In the evening I was reading this discussion:
Did not read all the comments. Among the comments I have read, this one appeared sympathetic to me.
In (my) IT maturity cycle, I don’t think you could get to highly productive Enterprise app development tool without a strong, mature, low-level language and platform to build on. Things were going that way with client/server until the internet changed the dynamic, like client/server changed green screen, like green…
Now that TCP/IP driven systems (when you get down to it) and open standards have matured, we can reinvent VisualBasic again. Spring is doing it for VmWare cloud, Google provides IDEs for GAE cloud, Redhat, MS, yadda yadda. Problem is, Java may not do so well in non-enterprise solutions against vendors that want to control their delivery channels through proprietary devices and cloud platforms.
When I think of Ent. app development, I think license costs, seats, and lock in. With the availability of mature, open source frameworks and accessible cloud platforms (no Google, GAE isn’t portable enough) I just can’t see trading perceived short-term productivity for long-term lock-in. Look at SalesForce – they have a new word for everything.
“not dead yet” and Holy Grail seem to go together. And Java is far from dead and IT will always chase after silver bullets and non-technical Holy Grail solutions but never quite get there.
posted by Andrew Clifford
As for the original post, I think to state Java is dead has little to do with reality. The super power companies Google, IBM and Oracle having big stake in Java related technologies does count, but that’s not all. The vastly available Java developers and the common mind patterns among them might be the driving power for Java’s liveliness. Nearly every university offers some Computer Science courses with Java as the implementation language for homework or team projects. As long as Java lives in the Software Engineering lectures, Java will be alive in the field. As many comments in the thread have already pointed out, Java as a language and a platform, has always been improving and it is good enough for building modern enterprise applications.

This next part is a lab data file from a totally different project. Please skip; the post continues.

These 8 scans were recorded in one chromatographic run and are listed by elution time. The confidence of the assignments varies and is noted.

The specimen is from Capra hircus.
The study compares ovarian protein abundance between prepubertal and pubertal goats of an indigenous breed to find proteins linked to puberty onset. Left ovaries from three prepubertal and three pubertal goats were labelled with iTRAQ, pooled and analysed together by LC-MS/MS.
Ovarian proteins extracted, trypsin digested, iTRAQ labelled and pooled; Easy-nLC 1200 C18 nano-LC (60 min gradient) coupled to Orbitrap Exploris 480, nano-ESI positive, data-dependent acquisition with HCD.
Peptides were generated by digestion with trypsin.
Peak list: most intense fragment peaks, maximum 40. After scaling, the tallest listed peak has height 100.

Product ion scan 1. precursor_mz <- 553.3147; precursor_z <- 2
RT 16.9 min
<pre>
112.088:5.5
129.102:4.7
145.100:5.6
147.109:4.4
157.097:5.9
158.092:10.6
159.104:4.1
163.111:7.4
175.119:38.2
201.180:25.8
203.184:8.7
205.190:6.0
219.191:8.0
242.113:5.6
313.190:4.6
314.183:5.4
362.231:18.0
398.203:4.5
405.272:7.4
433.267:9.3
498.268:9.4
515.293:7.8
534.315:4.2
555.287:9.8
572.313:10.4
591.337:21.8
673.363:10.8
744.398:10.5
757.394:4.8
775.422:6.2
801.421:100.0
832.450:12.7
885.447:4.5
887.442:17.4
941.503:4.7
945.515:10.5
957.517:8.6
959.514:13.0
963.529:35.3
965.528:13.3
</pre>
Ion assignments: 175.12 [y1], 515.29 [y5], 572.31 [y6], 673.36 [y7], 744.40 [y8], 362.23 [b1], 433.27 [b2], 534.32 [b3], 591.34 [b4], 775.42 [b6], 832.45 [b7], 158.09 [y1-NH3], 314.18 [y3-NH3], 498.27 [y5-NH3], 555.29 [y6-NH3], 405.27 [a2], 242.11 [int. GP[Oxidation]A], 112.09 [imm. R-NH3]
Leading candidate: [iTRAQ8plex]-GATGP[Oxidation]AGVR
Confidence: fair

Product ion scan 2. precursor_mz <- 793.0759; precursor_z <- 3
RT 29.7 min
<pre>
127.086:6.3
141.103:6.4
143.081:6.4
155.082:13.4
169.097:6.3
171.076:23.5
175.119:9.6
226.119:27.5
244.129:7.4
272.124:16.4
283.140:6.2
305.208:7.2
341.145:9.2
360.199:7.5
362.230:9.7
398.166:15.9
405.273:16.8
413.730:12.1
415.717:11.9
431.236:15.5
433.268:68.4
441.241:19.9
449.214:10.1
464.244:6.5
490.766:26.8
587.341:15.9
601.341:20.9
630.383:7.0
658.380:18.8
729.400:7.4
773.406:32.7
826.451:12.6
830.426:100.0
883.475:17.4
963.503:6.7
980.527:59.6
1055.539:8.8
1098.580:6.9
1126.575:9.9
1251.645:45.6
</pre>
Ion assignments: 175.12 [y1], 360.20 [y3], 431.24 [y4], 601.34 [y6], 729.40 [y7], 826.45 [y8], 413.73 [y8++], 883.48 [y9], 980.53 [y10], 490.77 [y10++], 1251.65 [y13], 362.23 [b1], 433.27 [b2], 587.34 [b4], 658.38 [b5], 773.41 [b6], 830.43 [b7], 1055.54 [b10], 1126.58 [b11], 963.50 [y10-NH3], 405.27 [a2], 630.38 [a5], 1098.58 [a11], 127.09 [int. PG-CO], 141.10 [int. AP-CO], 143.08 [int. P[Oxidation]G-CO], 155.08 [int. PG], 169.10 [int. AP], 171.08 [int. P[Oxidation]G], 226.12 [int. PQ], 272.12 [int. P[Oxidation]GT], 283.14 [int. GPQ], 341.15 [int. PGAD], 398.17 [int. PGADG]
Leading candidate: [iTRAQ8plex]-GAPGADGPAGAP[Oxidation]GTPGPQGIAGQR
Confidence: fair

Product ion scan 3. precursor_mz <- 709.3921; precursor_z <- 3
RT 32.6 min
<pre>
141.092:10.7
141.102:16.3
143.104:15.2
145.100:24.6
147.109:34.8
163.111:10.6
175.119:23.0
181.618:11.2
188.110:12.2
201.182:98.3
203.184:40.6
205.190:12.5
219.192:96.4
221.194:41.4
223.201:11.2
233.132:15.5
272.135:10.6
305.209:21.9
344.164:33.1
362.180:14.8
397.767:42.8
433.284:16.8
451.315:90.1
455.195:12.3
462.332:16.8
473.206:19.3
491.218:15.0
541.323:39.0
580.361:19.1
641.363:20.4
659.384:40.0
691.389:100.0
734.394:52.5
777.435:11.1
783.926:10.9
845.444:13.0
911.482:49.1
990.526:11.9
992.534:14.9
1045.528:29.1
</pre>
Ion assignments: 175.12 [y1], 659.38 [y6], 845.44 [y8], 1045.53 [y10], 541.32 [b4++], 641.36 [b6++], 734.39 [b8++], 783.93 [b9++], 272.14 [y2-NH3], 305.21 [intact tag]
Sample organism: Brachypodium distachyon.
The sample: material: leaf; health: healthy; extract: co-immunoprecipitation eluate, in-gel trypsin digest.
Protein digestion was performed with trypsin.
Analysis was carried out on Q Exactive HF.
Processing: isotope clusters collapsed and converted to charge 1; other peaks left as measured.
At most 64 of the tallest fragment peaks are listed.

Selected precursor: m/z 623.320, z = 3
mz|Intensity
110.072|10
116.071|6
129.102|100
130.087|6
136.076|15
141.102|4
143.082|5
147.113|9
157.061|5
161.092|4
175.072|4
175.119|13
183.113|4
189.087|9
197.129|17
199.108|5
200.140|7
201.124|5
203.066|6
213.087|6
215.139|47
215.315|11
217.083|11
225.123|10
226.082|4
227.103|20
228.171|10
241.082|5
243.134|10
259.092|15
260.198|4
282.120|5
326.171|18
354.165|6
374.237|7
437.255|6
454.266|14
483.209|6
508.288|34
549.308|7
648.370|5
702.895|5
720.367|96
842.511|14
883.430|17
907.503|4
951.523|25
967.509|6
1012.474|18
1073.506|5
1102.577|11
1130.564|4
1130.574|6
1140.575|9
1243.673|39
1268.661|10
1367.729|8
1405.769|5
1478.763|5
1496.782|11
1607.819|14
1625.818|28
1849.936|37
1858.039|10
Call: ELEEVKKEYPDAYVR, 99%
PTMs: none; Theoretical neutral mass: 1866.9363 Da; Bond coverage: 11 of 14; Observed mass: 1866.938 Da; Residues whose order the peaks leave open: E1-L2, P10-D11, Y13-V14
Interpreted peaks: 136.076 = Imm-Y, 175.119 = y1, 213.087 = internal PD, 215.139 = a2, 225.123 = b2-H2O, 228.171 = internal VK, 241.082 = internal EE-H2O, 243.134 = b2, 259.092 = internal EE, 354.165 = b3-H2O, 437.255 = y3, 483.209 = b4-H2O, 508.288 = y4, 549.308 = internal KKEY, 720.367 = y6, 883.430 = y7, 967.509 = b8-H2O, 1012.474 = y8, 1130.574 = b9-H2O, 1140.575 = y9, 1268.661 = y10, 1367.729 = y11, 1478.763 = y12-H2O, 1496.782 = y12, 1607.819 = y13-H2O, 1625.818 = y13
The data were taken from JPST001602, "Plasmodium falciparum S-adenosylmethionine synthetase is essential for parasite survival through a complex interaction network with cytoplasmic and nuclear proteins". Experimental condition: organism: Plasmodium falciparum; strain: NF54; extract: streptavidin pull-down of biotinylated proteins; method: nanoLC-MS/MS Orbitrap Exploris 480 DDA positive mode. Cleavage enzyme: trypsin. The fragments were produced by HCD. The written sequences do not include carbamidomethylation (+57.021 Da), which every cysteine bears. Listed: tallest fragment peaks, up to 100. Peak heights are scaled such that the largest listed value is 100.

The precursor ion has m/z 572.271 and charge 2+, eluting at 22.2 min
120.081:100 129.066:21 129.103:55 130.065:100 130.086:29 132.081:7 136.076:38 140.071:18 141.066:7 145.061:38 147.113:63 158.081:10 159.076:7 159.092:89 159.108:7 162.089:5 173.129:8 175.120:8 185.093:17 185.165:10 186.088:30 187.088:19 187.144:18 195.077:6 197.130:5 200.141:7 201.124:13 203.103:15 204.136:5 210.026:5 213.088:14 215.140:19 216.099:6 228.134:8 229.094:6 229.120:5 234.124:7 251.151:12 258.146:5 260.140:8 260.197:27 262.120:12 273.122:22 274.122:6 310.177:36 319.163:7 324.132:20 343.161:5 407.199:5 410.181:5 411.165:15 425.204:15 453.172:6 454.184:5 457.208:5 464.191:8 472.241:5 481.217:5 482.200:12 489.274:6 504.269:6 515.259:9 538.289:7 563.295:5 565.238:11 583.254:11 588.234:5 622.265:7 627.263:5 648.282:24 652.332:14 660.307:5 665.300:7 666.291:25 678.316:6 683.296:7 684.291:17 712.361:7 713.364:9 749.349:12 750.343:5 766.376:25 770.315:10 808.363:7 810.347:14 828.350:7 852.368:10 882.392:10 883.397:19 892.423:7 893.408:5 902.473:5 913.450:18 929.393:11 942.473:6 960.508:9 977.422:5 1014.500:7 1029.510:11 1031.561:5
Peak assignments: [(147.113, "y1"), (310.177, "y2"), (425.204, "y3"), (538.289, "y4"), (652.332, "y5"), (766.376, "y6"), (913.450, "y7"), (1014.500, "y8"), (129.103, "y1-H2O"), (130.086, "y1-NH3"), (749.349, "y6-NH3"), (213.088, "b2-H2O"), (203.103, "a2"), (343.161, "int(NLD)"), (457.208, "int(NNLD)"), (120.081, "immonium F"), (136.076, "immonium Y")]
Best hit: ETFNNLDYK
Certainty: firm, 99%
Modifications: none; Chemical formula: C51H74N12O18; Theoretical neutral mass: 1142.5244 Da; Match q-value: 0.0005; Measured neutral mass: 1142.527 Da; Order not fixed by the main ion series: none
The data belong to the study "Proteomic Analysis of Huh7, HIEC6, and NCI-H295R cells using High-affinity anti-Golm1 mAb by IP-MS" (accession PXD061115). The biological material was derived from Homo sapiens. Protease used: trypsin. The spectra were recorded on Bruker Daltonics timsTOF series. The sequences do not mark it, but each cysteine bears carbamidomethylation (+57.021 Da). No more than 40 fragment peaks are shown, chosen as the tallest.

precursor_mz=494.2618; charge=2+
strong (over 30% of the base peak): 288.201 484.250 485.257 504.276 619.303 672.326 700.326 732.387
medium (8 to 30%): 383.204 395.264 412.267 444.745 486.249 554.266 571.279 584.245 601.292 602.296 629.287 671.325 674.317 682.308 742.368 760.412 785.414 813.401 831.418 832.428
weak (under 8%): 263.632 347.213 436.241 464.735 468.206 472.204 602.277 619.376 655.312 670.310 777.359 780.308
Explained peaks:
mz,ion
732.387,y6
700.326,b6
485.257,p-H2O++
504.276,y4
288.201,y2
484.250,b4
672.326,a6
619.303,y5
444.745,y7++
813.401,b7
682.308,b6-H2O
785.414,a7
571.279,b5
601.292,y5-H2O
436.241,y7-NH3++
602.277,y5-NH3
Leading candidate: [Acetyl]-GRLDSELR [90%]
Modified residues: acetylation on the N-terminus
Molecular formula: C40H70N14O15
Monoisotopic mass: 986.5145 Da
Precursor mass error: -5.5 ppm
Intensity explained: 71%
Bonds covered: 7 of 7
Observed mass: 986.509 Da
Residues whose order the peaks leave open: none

Automated unit/integration tests, issue tracking system and continuous integration are all necessary parts of development of quality software. Most of these tools are generic, so it really does not matter which language I am going to use for the next project. What really matters, in my biased opinion: Clients’ business requirements (we have to understand client’s business really well) and my developers’ core skills (we must be able to map the business logic into some machine-executable code elegantly). The technology to use should be derived from these two constraints, plus “license costs, seats, and lock in”. Software is peopleware at the very last. As long as there are people who learnt Java as their native language from universities, I do not see any danger for Java investment in the whole software industry.